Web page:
the Liberation of South Yeman, j
an Egyptian-backed organization.
The two groups have been fight- EXTREMELY
ing each other as well as the
British, who have 12.000 troops in COURAGEOUS
the federation.STUDENT
Trevelyan made his radio and: O KKEEPE
television speech within eight B4
hourssof returning from London
where he received instructions on for the
The collapse of the federal gov- C N EM A 11
ernment came while nine of the
14 members of the federal cabinet account
were out of the country. Most
were in. Geneva talking with the
United Nations mission on the
future of South Arabia.
The National Liberation Front, Freshman or
in a whirlwind and largely blood- Sophomore
less campaign, seized key towns preferred
and road networks in the federa-
tion. Last Sunday, only one min-
ister was still in Aden and he Call Tom Selgren
said: "The federal government is 665-0193
finished." 6509

-Associated Press
Father James K. Groppi, Milwaukee NAACP Youth Council advisor, addresses an angry crowd of civil
rights demonstrators from the steps of Milwaukee City Hall today. The group was distraught be-
cause the city council had just approved 38-1 the mayor's previous action of banning night-time
marchs. The ban has since been rescinded.
36 Michigan School istricts
Postpone September Opening
r n

By The Associated Press
Some 92,556 pupils were expect-
ed to have an extra day of summer
vacation today as teacher-school
board negotiations across Mich-
igan found at least 44 districts
without contract agreements.
School openings in some dis-
tricts-including Detroit, with its
300,000 students-have been post-
poned because accord on master
contracts could not be reached
between the school boards and
their teachers.
Lt. Gov. William Milliken said
yesterday the state's teacher sit-
uation "is even more critical than
we thought it would be just a few
days ago,"- and added the huge
Detroit system "is in serious
Gov. George Romney, at a press
conference yesterday, repeated his

warning that there will be no
more state aid available for
teachers' salaries in this fiscal
Milliken's office said late yes-
terday that 47 districts remained
without contracts. However, a list
compiled by the office showed
only 44.
Of those, Milliken's office said,
six districts with 18,878 pupils
failed to open on schedule yes-
terday, and 11 more districts with
73,678 pupils were expected to be
forced to cancel classes scheduled
for today.
It added talks with teacher
representatives indicated t h a t
services were being or would be
withheld in 36 of the 44 unsettled
districts listed.
Milliken said teachers in the
other eight no-contract districts
have indicated they will not stay
off the job..

Ronald Haughton, state-ap-
pointed fact finder in the Detroit
dispute, formally presented to
Romney yesterday an interim re-
port which contained recommend-
ations already rejected by the De-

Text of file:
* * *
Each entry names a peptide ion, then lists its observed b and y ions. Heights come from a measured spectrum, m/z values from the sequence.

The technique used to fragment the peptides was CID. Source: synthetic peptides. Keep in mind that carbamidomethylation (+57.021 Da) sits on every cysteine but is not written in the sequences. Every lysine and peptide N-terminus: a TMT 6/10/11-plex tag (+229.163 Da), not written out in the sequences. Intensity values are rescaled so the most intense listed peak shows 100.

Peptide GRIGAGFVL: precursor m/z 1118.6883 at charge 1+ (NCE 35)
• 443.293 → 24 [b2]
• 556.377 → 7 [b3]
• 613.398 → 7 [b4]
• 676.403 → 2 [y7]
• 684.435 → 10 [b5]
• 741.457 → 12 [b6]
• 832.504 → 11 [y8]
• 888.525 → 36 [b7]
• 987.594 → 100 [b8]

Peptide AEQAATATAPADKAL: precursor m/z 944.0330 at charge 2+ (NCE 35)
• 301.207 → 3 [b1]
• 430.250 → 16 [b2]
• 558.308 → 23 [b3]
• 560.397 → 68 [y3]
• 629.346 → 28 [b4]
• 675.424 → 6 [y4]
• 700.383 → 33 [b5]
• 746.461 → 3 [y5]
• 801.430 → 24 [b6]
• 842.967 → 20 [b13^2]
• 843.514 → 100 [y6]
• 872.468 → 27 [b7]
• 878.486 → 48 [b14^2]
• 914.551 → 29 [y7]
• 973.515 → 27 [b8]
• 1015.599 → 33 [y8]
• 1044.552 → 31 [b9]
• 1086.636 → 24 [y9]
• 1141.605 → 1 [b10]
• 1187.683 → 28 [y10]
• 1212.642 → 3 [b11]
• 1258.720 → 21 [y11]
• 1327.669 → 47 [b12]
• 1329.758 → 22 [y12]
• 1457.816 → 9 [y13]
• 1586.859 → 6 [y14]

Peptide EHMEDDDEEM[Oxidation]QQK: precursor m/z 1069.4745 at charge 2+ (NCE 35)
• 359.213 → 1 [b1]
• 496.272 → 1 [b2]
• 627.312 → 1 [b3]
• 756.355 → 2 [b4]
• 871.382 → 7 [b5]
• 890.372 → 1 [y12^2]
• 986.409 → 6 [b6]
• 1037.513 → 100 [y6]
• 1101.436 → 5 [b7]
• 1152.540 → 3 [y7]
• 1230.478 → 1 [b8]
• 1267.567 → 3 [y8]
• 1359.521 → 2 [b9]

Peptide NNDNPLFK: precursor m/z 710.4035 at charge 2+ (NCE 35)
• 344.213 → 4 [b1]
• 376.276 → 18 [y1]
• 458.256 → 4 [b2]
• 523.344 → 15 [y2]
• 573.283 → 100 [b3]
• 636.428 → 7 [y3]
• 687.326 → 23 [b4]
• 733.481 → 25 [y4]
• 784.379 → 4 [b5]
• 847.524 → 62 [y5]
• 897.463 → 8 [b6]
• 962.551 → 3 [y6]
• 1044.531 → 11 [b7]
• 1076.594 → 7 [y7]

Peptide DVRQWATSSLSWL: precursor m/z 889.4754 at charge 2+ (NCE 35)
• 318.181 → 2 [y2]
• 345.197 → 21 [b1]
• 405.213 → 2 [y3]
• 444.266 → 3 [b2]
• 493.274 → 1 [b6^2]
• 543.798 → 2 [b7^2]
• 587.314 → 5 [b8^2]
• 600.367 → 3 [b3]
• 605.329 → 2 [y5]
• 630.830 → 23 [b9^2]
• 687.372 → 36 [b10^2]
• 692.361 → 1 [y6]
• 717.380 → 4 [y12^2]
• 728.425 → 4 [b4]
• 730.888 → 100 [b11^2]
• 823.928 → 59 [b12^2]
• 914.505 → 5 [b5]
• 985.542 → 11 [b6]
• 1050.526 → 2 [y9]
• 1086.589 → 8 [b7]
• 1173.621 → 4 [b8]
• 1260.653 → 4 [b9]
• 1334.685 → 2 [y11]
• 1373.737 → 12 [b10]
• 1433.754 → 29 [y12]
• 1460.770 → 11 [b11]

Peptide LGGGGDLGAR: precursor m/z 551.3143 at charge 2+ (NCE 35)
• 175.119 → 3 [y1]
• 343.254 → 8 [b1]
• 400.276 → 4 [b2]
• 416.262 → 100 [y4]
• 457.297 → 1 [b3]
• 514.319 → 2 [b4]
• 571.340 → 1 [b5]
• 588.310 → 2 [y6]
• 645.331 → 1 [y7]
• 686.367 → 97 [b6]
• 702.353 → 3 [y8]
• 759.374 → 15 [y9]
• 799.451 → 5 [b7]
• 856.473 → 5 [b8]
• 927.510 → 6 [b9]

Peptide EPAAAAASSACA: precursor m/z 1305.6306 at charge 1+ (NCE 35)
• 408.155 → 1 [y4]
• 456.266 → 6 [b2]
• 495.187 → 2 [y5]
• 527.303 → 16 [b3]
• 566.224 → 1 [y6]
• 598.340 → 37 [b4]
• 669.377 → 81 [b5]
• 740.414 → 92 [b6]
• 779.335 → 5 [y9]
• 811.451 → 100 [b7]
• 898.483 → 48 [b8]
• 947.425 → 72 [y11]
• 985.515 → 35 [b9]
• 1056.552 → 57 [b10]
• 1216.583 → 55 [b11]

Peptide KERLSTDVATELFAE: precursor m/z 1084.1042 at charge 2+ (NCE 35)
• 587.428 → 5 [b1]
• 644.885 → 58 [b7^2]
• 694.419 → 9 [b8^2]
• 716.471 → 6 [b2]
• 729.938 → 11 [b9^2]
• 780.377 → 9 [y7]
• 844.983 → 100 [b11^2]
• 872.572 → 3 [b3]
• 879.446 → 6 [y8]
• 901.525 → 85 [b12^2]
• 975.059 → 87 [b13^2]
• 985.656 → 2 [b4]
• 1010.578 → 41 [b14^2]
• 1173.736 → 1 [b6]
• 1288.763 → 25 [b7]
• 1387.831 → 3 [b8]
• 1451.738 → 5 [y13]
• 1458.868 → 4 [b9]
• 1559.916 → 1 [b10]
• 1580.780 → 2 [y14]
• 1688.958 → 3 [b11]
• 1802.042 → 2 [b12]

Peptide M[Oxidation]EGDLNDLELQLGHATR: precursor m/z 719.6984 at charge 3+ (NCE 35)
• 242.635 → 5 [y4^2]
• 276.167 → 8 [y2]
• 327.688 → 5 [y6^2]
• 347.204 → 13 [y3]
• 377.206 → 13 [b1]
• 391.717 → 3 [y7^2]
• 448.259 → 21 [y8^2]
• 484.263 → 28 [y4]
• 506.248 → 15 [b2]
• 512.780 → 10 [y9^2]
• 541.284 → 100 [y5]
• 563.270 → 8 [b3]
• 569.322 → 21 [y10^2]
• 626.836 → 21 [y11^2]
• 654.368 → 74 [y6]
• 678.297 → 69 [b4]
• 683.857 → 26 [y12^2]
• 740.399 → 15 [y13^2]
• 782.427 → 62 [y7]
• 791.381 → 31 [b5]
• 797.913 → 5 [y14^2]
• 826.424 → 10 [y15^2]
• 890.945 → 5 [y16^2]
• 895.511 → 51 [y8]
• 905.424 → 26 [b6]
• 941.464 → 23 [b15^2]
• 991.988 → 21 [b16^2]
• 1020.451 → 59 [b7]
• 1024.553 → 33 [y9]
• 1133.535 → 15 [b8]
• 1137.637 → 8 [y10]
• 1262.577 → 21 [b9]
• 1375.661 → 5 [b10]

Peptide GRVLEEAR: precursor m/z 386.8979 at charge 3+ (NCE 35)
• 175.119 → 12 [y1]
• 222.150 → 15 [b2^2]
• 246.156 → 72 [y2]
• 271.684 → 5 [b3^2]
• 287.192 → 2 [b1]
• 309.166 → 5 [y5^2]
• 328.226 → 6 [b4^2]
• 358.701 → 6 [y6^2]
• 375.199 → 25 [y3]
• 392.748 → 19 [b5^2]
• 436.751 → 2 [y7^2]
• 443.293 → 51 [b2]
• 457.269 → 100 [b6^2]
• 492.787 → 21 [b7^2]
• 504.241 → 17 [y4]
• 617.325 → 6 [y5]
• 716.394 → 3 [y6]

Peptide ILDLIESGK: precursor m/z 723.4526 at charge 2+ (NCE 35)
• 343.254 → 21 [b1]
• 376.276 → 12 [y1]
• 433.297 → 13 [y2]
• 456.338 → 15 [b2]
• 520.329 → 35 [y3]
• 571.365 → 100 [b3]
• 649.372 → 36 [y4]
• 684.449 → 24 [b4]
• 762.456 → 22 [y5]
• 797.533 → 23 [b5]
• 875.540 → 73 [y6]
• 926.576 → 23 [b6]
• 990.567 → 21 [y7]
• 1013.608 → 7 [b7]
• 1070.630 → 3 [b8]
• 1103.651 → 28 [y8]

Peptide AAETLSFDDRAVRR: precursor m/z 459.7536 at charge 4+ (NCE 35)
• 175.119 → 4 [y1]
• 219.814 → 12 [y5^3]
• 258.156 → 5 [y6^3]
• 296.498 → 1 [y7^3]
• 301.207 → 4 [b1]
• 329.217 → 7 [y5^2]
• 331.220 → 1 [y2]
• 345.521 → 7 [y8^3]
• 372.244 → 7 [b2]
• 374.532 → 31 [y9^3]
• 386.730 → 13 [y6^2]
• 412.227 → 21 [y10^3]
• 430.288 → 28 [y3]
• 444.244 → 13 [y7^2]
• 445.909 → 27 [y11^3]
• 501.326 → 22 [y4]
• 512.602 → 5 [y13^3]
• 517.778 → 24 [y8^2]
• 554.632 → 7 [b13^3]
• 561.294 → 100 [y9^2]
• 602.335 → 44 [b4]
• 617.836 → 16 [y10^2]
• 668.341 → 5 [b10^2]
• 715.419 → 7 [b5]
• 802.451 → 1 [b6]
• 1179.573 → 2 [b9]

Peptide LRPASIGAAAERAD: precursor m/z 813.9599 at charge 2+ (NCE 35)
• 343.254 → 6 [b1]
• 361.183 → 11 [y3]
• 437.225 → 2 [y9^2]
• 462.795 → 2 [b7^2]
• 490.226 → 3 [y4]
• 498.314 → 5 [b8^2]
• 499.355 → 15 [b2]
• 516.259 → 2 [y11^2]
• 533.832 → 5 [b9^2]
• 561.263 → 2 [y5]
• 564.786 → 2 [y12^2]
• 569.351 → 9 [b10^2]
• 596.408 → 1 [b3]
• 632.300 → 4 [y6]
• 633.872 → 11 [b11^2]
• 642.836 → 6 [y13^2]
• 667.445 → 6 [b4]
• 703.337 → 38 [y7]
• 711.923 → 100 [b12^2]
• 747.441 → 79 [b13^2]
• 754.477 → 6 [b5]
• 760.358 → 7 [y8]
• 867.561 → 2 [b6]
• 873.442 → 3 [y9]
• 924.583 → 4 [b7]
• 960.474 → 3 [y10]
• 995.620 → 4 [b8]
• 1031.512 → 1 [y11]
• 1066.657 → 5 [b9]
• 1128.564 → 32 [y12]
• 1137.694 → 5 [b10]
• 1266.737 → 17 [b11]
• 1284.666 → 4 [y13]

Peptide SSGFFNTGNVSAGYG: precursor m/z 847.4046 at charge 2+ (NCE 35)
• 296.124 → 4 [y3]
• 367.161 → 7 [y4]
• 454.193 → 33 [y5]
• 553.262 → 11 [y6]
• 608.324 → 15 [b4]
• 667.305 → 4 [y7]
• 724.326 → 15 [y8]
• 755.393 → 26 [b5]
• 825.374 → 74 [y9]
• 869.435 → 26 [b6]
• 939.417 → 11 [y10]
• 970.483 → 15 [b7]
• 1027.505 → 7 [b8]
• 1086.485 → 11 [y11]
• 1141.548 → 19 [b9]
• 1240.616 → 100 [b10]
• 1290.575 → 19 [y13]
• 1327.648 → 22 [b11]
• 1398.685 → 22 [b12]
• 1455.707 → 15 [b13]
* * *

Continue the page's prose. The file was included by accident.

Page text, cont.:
troit Federation of Teachers on
In it, Haughton had' recom-
mended that the two parties in
the dispute choose a six-member
panel from among 13 prominent
persons listed by Haughton to
make binding recommendations.
"But since it's been rejected,"
he added, "I guess I'd better start
thinking of some other way."
Haughton said both sides of the,
Detroit negotiations had agreed to
meet with him again today.
The next step, he added, could
be "careful and objective fact-
finding with formal taking of evi-
dence'and opportunity for re-

North Vietnam Quadruples
Missile Force to Deter U.S.

Vietnamese have at least quad-
rupled the number of surface-to-
air missiles-SAM-firing sites in
the past year, Pentagon figures
showed yesterday.
The proliferation of missile
launching pads reflects the Com-
munists' efforts to exact an in-
creasingly high price from the
United States for bombing North
A Hanoi also installed an addi-
tional 1,000 antaircraft guns ear-
lier this year to bolster its air de-
fense, the figures show. The So-
viet Union and China are supply-
ing the weapons.
A newly revised military tabula-
tion credits North Vietnam with
more than 200 SAM sites as of
mid-summer. This is 50 more than
early 1967 intelligence estimates
and compares with a total of 50
sites in both mid-1966 and mid-

On the surface, the missiles ap-
pear very ineffective, knocking
down only slightly more than 10
per cent of all U.S. planes lost
over the North.
But the high-flying missiles-
visible to pilots as they approach
-force American bombers into
evasion tactics which often carry
them down into the deadly con-
ventional fire of the 8,000-gun
North Vietnamese air defense.
At any one time North Vietnam
is believed to have perhaps 350 to
500 missiles poised for American
The Pentagon said in response
to questions that many sites are
unoccupied and the total therefore
does not offer an accurate index
of missile strength.
"Many sites are occupied with
dummy missiles"-an apparent ef-
fort to make the North Vietna-
mese defense look even more for-
midable, the Pentagon adds.

- ---------- - --------